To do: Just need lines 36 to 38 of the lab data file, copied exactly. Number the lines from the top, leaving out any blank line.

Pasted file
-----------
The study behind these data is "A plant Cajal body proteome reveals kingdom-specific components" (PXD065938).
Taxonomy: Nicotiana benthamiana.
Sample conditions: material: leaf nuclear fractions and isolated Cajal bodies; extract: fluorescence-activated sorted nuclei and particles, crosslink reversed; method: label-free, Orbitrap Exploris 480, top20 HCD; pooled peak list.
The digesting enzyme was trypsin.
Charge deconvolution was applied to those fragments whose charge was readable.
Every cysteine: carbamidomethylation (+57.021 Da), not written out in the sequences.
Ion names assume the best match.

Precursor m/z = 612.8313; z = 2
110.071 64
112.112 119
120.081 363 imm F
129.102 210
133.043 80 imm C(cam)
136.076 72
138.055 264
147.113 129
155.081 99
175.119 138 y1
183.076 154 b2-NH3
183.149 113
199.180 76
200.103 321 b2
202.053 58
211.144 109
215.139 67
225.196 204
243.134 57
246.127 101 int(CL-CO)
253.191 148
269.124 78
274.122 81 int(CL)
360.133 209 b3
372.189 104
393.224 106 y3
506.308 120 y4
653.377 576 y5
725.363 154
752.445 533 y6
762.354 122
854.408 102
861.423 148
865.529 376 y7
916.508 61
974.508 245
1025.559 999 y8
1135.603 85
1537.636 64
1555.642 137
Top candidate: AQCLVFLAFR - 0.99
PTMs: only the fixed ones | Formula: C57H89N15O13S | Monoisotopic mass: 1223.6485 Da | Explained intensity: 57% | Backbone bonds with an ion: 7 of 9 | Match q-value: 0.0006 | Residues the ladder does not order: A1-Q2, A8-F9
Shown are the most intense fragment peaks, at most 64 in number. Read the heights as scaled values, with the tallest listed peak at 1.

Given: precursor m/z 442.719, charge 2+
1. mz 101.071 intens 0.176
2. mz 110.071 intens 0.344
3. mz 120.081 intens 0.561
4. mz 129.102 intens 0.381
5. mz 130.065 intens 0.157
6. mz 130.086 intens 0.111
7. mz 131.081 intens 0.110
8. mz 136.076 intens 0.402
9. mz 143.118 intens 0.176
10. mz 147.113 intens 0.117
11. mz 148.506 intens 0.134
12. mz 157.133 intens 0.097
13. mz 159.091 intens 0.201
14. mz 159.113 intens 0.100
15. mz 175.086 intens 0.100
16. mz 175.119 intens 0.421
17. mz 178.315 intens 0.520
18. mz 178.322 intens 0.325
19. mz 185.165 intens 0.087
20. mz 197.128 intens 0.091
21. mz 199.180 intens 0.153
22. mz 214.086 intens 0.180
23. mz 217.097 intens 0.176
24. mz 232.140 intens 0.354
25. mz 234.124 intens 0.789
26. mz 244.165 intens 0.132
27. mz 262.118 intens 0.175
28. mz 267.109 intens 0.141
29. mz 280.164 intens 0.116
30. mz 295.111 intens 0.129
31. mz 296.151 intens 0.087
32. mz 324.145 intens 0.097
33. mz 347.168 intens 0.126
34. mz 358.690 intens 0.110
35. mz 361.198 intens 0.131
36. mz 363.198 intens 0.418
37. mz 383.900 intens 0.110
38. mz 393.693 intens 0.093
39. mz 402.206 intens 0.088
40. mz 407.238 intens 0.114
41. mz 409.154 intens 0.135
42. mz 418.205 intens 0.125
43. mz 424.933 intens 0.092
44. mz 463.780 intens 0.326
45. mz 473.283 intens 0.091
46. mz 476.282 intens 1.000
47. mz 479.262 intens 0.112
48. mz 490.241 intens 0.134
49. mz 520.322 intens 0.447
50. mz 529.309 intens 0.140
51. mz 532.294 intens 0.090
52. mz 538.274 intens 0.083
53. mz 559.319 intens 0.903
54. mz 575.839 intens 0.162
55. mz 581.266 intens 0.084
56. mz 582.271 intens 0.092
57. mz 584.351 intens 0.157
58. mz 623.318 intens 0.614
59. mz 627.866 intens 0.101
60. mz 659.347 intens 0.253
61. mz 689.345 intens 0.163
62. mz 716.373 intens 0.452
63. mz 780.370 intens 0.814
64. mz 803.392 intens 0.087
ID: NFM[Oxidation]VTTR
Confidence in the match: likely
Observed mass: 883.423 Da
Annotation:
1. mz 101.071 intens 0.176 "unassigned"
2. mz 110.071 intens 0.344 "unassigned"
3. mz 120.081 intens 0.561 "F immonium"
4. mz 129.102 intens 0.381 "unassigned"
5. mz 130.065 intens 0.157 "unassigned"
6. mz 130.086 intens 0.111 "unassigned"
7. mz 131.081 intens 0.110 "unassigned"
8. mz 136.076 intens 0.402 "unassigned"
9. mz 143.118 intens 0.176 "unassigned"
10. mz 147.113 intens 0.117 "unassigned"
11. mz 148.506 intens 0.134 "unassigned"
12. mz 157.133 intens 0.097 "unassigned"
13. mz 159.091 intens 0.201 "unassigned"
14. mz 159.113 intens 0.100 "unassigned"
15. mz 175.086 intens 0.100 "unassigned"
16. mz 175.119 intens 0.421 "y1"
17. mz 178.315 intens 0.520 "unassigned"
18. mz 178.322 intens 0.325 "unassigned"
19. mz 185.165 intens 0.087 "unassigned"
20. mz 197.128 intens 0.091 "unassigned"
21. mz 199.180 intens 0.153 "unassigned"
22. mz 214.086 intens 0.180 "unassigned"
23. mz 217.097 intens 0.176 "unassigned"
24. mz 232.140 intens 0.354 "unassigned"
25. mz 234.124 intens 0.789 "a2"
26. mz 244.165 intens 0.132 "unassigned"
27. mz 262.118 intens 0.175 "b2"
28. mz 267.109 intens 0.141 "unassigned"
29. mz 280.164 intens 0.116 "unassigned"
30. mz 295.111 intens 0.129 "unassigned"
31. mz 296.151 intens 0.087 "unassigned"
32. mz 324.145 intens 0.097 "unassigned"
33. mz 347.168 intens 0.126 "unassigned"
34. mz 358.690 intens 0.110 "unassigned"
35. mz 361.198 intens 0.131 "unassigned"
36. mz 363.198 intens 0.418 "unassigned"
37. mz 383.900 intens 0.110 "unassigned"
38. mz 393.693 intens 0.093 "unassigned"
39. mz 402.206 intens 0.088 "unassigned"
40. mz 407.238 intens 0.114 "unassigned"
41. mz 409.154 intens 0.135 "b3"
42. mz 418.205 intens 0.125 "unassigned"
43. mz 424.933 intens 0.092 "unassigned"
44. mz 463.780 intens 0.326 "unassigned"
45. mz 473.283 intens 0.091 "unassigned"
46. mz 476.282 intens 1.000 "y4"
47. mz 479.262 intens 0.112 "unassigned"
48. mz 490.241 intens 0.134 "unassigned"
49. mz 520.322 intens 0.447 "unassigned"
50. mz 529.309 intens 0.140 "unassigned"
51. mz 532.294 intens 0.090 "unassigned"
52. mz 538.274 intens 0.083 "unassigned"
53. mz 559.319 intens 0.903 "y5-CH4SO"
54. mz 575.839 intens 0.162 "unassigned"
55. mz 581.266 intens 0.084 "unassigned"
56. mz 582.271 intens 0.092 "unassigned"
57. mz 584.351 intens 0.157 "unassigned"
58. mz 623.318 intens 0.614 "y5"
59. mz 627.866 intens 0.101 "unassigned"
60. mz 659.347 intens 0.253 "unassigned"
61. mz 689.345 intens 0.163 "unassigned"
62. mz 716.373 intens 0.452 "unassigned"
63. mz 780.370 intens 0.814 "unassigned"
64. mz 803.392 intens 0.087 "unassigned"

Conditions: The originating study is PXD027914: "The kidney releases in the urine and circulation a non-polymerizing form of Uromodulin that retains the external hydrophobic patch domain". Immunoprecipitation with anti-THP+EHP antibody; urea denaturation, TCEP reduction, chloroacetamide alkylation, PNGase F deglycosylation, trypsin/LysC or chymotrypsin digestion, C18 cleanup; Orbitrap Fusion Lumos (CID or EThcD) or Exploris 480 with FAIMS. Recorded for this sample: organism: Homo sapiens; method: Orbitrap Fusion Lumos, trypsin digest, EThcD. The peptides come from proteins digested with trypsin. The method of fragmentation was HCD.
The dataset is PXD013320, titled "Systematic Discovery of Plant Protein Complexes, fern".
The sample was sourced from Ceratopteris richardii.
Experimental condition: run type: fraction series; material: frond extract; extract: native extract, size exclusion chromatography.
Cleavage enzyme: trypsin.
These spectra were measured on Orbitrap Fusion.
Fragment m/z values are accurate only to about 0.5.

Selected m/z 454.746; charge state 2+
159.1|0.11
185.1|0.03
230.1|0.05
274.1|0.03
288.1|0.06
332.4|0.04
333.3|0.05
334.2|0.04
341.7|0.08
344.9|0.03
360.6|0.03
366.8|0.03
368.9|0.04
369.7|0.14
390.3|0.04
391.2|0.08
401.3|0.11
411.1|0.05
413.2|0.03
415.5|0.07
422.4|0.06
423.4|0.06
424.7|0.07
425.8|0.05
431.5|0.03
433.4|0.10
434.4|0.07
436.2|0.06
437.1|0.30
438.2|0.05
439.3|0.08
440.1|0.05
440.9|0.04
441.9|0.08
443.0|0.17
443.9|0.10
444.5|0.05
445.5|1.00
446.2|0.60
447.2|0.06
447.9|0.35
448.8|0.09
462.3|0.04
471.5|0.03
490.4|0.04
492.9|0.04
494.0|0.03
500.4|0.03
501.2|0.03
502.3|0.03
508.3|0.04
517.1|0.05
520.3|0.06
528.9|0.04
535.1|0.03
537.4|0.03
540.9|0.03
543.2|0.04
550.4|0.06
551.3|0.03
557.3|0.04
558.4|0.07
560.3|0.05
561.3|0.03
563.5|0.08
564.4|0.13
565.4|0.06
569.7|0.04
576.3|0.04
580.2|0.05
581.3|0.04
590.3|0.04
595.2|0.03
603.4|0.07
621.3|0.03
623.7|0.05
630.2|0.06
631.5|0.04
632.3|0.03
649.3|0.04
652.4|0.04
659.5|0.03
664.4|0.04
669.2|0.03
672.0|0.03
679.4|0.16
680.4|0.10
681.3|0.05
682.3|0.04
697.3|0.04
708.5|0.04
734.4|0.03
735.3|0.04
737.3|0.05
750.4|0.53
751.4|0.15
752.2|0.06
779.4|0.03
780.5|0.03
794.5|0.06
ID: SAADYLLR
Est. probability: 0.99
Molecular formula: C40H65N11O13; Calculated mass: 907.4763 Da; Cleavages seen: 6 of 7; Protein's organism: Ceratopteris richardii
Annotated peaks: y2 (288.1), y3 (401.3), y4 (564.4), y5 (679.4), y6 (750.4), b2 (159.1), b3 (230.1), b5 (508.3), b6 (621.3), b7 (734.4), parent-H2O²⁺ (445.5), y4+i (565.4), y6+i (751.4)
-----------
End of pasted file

653.377 576 y5
725.363 154
752.445 533 y6